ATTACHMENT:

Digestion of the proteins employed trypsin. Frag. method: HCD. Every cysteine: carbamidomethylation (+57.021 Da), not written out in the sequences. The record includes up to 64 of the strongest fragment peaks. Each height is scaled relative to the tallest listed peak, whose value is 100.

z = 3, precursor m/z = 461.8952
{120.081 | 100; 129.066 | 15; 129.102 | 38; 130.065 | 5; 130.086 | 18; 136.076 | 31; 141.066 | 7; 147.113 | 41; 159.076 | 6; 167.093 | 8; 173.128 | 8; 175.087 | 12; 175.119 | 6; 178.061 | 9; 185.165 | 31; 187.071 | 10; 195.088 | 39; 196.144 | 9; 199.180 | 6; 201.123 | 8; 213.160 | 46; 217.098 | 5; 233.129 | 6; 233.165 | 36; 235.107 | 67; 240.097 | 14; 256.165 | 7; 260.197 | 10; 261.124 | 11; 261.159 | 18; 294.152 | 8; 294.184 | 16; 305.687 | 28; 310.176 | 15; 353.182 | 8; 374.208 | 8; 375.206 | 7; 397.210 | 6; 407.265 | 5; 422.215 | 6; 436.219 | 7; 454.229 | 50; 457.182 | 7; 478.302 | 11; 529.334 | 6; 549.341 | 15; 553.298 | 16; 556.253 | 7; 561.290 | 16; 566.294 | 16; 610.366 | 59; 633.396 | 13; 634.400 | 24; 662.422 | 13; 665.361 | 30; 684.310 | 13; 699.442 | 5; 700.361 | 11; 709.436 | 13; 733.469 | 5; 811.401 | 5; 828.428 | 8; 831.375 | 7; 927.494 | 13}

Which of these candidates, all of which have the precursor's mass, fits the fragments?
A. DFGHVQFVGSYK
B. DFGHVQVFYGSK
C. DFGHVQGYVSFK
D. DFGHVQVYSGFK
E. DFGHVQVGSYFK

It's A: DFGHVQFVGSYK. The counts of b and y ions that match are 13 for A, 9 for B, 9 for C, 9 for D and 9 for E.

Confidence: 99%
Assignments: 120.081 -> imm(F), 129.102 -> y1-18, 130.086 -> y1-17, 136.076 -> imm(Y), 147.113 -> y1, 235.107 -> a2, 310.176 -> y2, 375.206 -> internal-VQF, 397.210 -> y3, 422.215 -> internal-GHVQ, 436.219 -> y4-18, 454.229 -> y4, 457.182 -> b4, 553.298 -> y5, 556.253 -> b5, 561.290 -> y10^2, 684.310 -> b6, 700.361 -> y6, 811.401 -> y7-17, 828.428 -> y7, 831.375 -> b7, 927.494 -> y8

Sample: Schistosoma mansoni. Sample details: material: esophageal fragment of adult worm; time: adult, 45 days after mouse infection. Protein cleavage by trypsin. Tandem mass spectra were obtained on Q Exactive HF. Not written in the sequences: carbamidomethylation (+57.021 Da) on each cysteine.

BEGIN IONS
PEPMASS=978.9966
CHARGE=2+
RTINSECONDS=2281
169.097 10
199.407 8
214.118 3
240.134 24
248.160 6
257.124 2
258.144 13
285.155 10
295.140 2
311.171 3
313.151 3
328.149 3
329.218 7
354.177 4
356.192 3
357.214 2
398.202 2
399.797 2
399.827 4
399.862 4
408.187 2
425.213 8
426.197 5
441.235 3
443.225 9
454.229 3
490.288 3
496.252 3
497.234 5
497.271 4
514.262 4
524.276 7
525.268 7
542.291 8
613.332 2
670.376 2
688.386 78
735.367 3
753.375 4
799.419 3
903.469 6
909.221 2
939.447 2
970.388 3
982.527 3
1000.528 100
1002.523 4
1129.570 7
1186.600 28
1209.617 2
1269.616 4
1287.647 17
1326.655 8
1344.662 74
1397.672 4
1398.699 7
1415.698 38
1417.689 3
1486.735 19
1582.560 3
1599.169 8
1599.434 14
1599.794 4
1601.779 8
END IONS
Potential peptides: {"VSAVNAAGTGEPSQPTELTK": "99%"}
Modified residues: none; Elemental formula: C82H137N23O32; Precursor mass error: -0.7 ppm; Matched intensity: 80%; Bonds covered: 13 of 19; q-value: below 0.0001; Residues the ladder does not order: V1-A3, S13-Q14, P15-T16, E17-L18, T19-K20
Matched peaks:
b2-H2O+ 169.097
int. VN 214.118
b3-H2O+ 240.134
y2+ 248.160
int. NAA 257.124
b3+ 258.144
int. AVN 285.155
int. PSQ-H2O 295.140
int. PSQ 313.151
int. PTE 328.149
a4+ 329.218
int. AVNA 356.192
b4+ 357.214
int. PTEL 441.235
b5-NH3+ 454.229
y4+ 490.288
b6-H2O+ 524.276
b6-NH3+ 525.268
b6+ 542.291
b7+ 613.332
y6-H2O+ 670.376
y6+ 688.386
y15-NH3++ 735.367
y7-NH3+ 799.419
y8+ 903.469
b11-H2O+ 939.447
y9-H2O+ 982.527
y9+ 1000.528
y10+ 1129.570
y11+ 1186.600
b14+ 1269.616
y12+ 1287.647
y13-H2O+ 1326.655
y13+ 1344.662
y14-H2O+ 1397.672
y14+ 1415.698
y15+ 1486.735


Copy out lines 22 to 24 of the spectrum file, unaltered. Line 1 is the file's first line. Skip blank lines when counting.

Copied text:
248.160 6
257.124 2
258.144 13